Doctors renew push to delay Medicare fee cuts

With Congress returning next week for a contentious lame-duck session, doctors are stepping up their campaign to press lawmakers to put off major cuts in Medicare payments to physicians that are scheduled to take effect next month.

If Congress does not act, physicians who treat the elderly under the federal program will see a 23% cut in their fees starting Dec. 1.

Democrats and Republicans say they want to prevent the cuts, which were imposed by a 1997 budget law designed to restrain runaway Medicare spending.

But heading off the cuts has become an increasingly tortuous ritual on Capitol Hill, with lawmakers from both parties regularly scrambling to find a way to delay them, often at the last minute. When deferred, the cuts accumulate, which is why the pending reduction is so large.

In June, Democrats and Republicans reached a deal that postponed the cuts for six months. They made up the $6.5-billion price tag by making changes in pension law and some healthcare accounting rules.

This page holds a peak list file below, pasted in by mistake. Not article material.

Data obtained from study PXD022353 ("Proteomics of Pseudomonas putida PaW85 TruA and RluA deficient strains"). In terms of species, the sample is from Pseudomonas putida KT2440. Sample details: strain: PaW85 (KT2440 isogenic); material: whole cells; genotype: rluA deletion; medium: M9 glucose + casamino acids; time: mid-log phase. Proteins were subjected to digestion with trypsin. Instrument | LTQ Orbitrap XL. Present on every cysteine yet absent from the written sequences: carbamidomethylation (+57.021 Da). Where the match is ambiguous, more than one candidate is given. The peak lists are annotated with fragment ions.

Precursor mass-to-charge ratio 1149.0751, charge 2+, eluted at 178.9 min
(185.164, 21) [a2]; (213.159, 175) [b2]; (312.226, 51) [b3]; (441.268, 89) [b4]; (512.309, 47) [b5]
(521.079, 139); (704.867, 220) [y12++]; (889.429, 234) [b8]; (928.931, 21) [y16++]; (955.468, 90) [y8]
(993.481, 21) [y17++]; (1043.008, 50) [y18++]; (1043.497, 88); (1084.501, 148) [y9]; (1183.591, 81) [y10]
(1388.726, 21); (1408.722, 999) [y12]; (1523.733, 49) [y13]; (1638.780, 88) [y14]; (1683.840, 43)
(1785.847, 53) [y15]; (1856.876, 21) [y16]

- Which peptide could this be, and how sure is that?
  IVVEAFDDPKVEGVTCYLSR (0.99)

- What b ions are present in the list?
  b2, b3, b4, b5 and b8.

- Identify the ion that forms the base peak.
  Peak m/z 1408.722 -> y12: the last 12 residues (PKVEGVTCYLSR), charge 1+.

The American Medical Assn., which for years has called for a permanent fix that would eliminate the need for annual action to put off the cuts, is now pushing for a 13-month extension.

"The cracks in the system are widening," Dr. Cecil B. Wilson, the AMA president, said Monday, warning that increasing numbers of doctors were being forced to scale back their care for Medicare beneficiaries.

Health and Human Services Secretary Kathleen Sebelius told a gathering of medical school leaders Monday that the Obama administration also backed a 13-month extension.

According to Sebelius, the president said at his Cabinet meeting last week that dealing with the cuts "must be one of our top priorities."

But Democratic leaders on Capitol Hill and in the administration are still trying to figure out how and when they will be able to address the looming cut, which could require as much as $15 billion over the next 13 months, the AMA said.

That promises to be doubly difficult during a lame-duck session that figures to be dominated by an intensely partisan debate over extending the George W. Bush-era tax cuts and passing a stopgap funding measure to keep the government operating into next year.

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